Whole Foods Drama
I had just left Whole Foods with a bag full of tilapia, chicken and asparagus. I am a regular there. At least twice a week my face graces their aisles. While competing, I frequent the seafood and chicken section. When not competing, I love their turkey meatloaf, salmons burgers and health(ier) desserts.
This was a typical visit for me. I had a friendly conversation with workers, walked through the Prepared Foods section, just to intake the smell of what they were cooking, and then checked out in the Express Lane. I walked out of the store to the bright sun.
And then a police car pulled up in front of me. I didn’t think I had any unpaid speeding tickets. I don’t owe anybody child support. I decided to mind my own business and kept moving. I looked to my left and noticed another police car. This was all pretty odd for St. Matthews. I saw a man in a striped shirt talking on a cell phone standing directly to my right. As I kept walking, the police officer walked up to the guy, and he took off running full speed.
By now, I’m halfway from the store and the location of my car in the parking lot. The guy runs right past me as the police try to catch him. But he was too fast. Several other men in the parking lot start trying to chase him as well. Although my track skills are pretty impressive, I knew I wasn’t about to test them out on Joe Blow whom I don’t know.
But I had a dilemma. I didn’t know how this situation was going to turn out. I didn’t know if the guy had a weapon. Should I keep moving and run to my car or should I run back into the store? When you’re in a situation like that, you really don’t’ have time to rationalize each option – you just act. I stooped down and ran to my car. In the process I saw an elderly lady with her grocery cart and I pointed at the chaos and suggested she take cover.
I knew the situation was under control when I looked (from my rearview mirror) toward the Whole Foods and groups of people were standing outside watching the drama. Obviously the threat was at a minimum. As I drove off, I found they finally caught the guy close to the Taco Bell. I have no idea why the police approached him and had no interest in staying around to discover why. I went to Whole Foods for tilapia, but left with an increased heart rate and the knowledge that although the po-po may be slow, they will track you down!
M.Y. July 2010
Rest In Peace?
My grandmother (my mother’s mother) recently passed away so I traveled to Georgia for the funeral. I didn’t just go to any part of GA. No, I went to Bainbridge which is about as far north as you can go in the state before running into Tallahassee, FL. I went there a lot growing up and always looked forward to my grandma’s homemade chocolate cakes. But, I also remembered the gnats and how they seemed to outnumber the general population (there are 12,000 people in the town spread out over only 19 square miles). Small town, yes indeed.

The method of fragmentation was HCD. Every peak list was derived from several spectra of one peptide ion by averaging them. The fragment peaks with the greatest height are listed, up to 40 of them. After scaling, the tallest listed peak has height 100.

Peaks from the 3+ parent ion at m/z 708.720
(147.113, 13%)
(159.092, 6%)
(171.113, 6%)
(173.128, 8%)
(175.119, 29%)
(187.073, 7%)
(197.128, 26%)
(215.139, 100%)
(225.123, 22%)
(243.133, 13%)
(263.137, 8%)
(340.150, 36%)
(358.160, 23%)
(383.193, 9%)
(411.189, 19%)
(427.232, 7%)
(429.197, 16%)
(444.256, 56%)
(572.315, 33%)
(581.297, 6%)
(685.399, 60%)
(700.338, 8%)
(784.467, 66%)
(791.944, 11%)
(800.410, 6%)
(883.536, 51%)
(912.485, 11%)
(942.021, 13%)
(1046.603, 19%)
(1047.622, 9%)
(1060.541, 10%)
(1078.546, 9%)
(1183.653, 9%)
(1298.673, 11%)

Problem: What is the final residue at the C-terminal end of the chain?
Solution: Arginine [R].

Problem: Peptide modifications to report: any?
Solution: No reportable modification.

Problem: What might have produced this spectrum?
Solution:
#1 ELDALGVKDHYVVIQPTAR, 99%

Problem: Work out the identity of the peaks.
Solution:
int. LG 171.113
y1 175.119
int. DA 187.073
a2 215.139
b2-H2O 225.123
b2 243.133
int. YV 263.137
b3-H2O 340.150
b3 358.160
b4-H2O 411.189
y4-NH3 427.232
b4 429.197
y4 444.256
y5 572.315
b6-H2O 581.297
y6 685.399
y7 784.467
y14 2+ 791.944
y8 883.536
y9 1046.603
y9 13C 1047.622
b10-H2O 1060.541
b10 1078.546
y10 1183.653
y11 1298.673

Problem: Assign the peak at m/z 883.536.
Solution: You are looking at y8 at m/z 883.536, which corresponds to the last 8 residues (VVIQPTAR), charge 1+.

It was good to visit again. I met people that I had no clue who they were, but they knew everything about me. Some introduced themselves as cousins that I never knew existed. Everyone was very welcoming and wanted to accommodate Ms. Lottie Martin’s family. The funeral was in a small country church and it was packed with people. Any empty spaces were filled with gnats once again. They didn’t bite like mosquitoes, but they flew around you just enough to make you feel temporary insanity.
I enjoyed hearing the memories the community shared about my grandmother. My mother was the oldest child, and only girl, with four younger brothers. It was also soothing to hear stories people shared with growing up with my mother and learning about the stories from back-in-the-day. After we left, we headed to my grandma’s house and I discovered albums and boxes of photos of my family.
All was well, until I arrived home and received ‘the phone call’. One of my relatives, I won’t name any names, always seems to want to complain about everything. This time she was calling me to rant and rave about how the service was done. She didn’t like the program. She didn’t like the service. She talked about how she would have done it differently. And you know what? I didn’t really care what she had to say.
Anyone that has ever had to plan a funeral knows that it is a very rapid process. You are grieving and at the same time trying to make every detail right. It’s not easy. I did it for my mother. There’s the entombment, the funeral, the burial, the bills, the bills, the emotions. I put the mute button on my relative and her complaints. There are some people that are never happy and try to make you unhappy with them. You have to just brush them off, love them from afar, and keep your positive thoughts close to your heart. Don’t let them bring you down.
M.Y. August 2009